Cholera outbreak in Côte d’Ivoire
35 confirmed cases with seven deaths
ABIDJAN, Côte d’Ivoire, 27 January 2011 – Cholera has broken out in the Abidjan neighborhood of Adjamé, claiming seven deaths, according to local health authorities. “So far there are 35 confirmed cases with seven deaths, a fatality rate of 20 percent, which is unacceptably high,” said Sylvie Dossou, head of UNICEF in Côte d’Ivoire.
"UNICEF is working with its partners, including the World Health Organization (WHO), to respond. We’ve committed to providing 250,000 bars of soap, five cholera treatment kits, and 3,000 public awareness posters urging everyone to wash their hands with soap at critical times of the day and promoting safe hygiene practices. Cholera is completely preventable, but we must move quickly to avoid the worst."
Cholera, an acute diarrheal infection, is an extremely virulent disease. It affects both children and adults and can kill within hours, according to WHO. However, it is also an easily treatable disease.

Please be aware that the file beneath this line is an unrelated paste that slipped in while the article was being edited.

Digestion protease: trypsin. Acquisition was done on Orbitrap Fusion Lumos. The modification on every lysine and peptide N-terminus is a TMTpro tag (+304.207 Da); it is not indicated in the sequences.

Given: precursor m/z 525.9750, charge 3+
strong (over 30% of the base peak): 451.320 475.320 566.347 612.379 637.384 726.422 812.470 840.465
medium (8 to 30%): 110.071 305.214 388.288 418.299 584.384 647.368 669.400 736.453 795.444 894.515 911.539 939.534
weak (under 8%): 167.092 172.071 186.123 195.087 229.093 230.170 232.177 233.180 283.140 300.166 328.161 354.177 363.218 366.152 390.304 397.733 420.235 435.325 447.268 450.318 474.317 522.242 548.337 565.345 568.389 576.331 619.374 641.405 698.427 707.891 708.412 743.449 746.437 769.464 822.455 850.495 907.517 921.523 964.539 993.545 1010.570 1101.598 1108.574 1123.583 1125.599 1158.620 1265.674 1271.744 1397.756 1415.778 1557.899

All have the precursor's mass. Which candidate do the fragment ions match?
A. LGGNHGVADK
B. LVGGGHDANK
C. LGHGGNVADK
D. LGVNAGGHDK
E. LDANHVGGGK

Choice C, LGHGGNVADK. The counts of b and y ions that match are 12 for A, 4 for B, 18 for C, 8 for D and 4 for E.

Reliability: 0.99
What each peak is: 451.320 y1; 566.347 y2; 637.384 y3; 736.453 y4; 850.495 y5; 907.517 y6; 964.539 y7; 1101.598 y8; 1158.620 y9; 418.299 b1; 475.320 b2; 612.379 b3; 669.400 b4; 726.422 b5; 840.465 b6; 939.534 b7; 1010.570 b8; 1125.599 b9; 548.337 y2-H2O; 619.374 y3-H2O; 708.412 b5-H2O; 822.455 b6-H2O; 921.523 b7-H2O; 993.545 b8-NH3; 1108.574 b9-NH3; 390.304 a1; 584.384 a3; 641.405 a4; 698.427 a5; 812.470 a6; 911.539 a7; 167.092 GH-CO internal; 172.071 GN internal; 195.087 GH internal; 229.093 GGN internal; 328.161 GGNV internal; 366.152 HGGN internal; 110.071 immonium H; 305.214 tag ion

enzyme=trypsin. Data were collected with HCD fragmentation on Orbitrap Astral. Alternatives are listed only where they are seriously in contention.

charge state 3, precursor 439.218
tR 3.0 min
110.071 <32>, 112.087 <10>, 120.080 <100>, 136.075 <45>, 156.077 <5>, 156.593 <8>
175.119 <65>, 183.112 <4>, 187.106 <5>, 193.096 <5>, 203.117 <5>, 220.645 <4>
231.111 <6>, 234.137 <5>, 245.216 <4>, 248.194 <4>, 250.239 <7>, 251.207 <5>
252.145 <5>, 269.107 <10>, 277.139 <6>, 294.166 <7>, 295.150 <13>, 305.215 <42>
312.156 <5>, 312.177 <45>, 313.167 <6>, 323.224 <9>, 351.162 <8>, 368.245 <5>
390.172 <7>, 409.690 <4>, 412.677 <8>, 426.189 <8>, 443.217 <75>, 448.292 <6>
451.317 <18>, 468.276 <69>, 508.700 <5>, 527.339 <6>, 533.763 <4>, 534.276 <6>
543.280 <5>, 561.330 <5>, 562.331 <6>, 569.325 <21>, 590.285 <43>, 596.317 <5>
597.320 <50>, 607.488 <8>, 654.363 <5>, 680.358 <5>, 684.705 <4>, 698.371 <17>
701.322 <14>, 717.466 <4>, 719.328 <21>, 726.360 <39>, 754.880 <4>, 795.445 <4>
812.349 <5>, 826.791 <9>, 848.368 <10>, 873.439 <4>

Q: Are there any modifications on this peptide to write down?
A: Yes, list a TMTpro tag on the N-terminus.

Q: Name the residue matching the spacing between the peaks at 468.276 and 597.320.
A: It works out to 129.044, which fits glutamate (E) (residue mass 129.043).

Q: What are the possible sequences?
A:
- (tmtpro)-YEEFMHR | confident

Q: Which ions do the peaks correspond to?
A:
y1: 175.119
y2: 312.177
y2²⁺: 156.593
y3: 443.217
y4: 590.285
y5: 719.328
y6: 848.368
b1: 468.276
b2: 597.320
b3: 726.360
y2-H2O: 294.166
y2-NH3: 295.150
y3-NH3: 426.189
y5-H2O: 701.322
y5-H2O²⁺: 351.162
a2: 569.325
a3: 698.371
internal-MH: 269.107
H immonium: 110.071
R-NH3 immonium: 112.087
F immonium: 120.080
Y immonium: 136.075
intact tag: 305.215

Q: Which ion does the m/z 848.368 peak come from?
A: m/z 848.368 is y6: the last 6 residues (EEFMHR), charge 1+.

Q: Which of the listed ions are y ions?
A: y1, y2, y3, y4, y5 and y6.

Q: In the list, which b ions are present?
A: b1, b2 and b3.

Up to 80 percent of cholera patients can be treated successfully through prompt administration of oral rehydration salts (ORS, which cost less than US$ 0.10 per treatment).
Severely dehydrated patients require administration of intravenous fluids.
"The five cholera kits have enough drugs and supplies to treat 1,000 patients," said Dr. Eli Ramamonjisoa, UNICEF Côte d’Ivoire’s top health specialist.
"Each kit provides 800 water purification tablets, 300 ORS sachets, antibiotics, examination gloves, intravenous needles, and 10 large bars of soap. Twenty thousand water purification tablets and 10,000 additional posters are on order."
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